16 February 2008

Government Blackberries directing EHA media work?

Eastern Health Authority's (EHA)willingness to get past the "peer review" fiasco lasted less than 24 hours apparently.

Discussing Eastern's plan to make public the two reports next week, get a load of these comments:

Louise Jones, the interim chief executive officer of Eastern Health, said Friday that despite Dymond's ruling, the authority maintains that its position was correct.

"We believe that this was peer review. We believe that they were set up under the Evidence Act," Jones said. "We told the peer reviewers and we told our physicians and our staff that that was the case."

There are some obvious problems with Jones comments: one factual, one strategic.

First, there's the matter of fact.

That was decided by Mr. Justice Wayne Dymond:

[122]   The Court finds that based on the evidence presented and the arguments set forward in counsel’s brief that the four Reports prepared by the internal reviewers are not Peer Review Reports or Quality Assurance Reports and are therefore not protected by s. 8.1 of the Evidence Act. They are not protected by the Wigmore Principles as set out above for reasons as stated.

We'll give you the full decision later today, but for now just take that simple statement.  There's no question:  the reports are not peer reviews. 


End of discussion. 

The reason the medical association is comfortable with the decision is that it was based on a finding of fact - not of the law and the Evidence Act - that reports were most emphatically not peer reviews.

And to make it even more plain, let's all recall that the Eastern health official who set the damn things up testified under oath in a court of law, subject to penalties for telling lies that he never considered the reports to be peer reviews.

There is absolutely no value, legal or otherwise, of maintaining this position.


There is no value in taking the position that "I don't care what the judge said.  We were right all along."

That's the second problem here.  Aside from the matter of fact having been settled, Jones comments repeat the public relations mistake inherent in the whole thing in the first place. 

The faux magnanimity of the release issued on the day of the decision was at least magnanimous:  let's get past this and move on in the wider public good.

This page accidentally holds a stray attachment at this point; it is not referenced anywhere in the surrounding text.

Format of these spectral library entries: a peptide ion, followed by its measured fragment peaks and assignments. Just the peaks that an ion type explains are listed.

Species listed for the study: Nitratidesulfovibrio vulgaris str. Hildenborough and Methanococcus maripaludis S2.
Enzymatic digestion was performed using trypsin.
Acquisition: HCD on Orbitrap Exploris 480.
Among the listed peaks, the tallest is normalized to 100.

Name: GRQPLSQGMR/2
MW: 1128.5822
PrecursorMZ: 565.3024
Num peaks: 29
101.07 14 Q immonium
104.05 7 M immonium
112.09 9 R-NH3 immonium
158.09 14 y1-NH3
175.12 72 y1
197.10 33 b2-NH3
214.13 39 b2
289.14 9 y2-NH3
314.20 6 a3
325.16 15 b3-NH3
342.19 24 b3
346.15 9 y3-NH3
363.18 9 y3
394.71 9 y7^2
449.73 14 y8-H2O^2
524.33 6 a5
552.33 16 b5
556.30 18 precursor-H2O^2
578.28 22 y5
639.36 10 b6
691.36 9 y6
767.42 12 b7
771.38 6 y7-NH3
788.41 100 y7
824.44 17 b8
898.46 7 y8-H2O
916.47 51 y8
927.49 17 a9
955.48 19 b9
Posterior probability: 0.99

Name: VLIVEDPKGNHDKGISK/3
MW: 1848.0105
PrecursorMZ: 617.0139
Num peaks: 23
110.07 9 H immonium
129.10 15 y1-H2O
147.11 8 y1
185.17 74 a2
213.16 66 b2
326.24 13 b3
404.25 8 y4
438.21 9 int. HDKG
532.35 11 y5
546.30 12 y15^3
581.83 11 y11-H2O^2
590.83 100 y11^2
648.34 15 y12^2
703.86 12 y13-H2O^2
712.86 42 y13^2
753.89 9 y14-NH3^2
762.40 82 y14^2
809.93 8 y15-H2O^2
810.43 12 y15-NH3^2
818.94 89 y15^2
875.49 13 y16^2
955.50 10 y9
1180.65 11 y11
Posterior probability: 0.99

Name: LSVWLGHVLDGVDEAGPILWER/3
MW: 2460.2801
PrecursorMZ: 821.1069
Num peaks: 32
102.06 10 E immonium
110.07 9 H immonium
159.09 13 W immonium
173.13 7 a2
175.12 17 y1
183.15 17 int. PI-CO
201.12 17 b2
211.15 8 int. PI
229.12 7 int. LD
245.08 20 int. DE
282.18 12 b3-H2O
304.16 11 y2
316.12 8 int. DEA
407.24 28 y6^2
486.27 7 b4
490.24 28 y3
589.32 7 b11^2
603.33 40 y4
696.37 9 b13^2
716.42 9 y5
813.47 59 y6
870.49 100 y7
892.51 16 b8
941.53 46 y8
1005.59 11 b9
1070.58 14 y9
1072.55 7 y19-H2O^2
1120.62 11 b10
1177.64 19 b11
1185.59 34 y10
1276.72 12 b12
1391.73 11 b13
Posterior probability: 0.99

These comments sound suspiciously familiar.

Do we know anyone else who is fond of saying that sort of thing?  Sorta like:  I don't care that the judge ruled against me - for the umpteenth time - I know I was right all along.


Who might say something like that?

Did she say Dymond got up on the wrong side of the bed?

Okay. You're getting the point.

Dymond's comments are so overwhelmingly similar to a classic Danny Williams line that it would hard to believe the two lines didn't come from the same place or from the same inspiration. 

There's been a detectible change in Eastern's media work since Christmas, starting with the sudden appearance of Jones on Open Line.  She did an appalling job of defending this whole legal appeal in the first place, but the fact was she was there, taking the heat off the minister - Ross Wiseman - to whom media had started directing questions on the whole matter.

Uncomfortable spot for Wiseman and the whole provincial cabinet.

This would be Ross Wiseman who has the power to order Eastern Health to do things when it suits his political purposes - i.e. Fred Kasirye - and to crow about it all the while in public.  But then in other cases, he becomes but the humble slave of the people with the real decision-making power, those at Eastern Health.  That would be like this one say.

You see Wiseman could look like the Protector of the Public on Kasirye.  Even if, as it turned out, the review didn't turn up anything in public that looked abnormal, the guy was shot, in public for the optics of it.  He couldn't have been any more expendable if he was wearing a red shirt on a landing party standing right next to Jim Kirk.

On the breast thingy, leaving aside Wiseman's eventual testimony, this one is pretty much a political loser and the Blackberries in the administration wouldn't want him anywhere near that.  They could even have little stickers across the top of the screen to remind the thumbs that  "The buck stops somewhere else" but that's another story.

There's been such a change in Eastern Health's media work just in the past few weeks you'd almost think there was some direct connection between the two.  Almost like there was a direct connection between the top and EHA. A two degrees of separation kinda connection.

if that's true, then it isn't good.

The Blackberries aren't that good when it comes to media relations in a crisis. 

Happy, happy crappy is their forte. 

Stinky messes?

The crap lands somewhere else.

Only problem is that five years in, the Blackberries haven't figured out yet that the smell they are getting is coming from their own shoes.